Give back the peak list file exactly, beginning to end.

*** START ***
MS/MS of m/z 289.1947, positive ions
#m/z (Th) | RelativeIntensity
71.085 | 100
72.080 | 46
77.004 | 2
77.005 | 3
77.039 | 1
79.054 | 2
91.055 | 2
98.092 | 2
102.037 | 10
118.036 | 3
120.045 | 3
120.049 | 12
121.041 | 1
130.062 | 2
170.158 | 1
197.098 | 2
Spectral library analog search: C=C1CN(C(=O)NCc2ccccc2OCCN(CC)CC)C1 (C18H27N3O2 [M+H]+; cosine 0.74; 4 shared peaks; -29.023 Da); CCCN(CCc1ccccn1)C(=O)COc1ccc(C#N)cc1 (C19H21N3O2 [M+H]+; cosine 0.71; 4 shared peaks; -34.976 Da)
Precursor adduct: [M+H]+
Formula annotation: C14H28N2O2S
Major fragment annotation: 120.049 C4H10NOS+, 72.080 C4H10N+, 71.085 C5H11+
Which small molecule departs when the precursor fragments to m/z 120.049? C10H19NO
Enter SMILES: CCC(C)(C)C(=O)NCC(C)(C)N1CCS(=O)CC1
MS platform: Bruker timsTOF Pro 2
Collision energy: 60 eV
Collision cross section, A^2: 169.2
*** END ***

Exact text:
MS/MS of m/z 289.1947, positive ions
#m/z (Th) | RelativeIntensity
71.085 | 100
72.080 | 46
77.004 | 2
77.005 | 3
77.039 | 1
79.054 | 2
91.055 | 2
98.092 | 2
102.037 | 10
118.036 | 3
120.045 | 3
120.049 | 12
121.041 | 1
130.062 | 2
170.158 | 1
197.098 | 2
Spectral library analog search: C=C1CN(C(=O)NCc2ccccc2OCCN(CC)CC)C1 (C18H27N3O2 [M+H]+; cosine 0.74; 4 shared peaks; -29.023 Da); CCCN(CCc1ccccn1)C(=O)COc1ccc(C#N)cc1 (C19H21N3O2 [M+H]+; cosine 0.71; 4 shared peaks; -34.976 Da)
Precursor adduct: [M+H]+
Formula annotation: C14H28N2O2S
Major fragment annotation: 120.049 C4H10NOS+, 72.080 C4H10N+, 71.085 C5H11+
Which small molecule departs when the precursor fragments to m/z 120.049? C10H19NO
Enter SMILES: CCC(C)(C)C(=O)NCC(C)(C)N1CCS(=O)CC1
MS platform: Bruker timsTOF Pro 2
Collision energy: 60 eV
Collision cross section, A^2: 169.2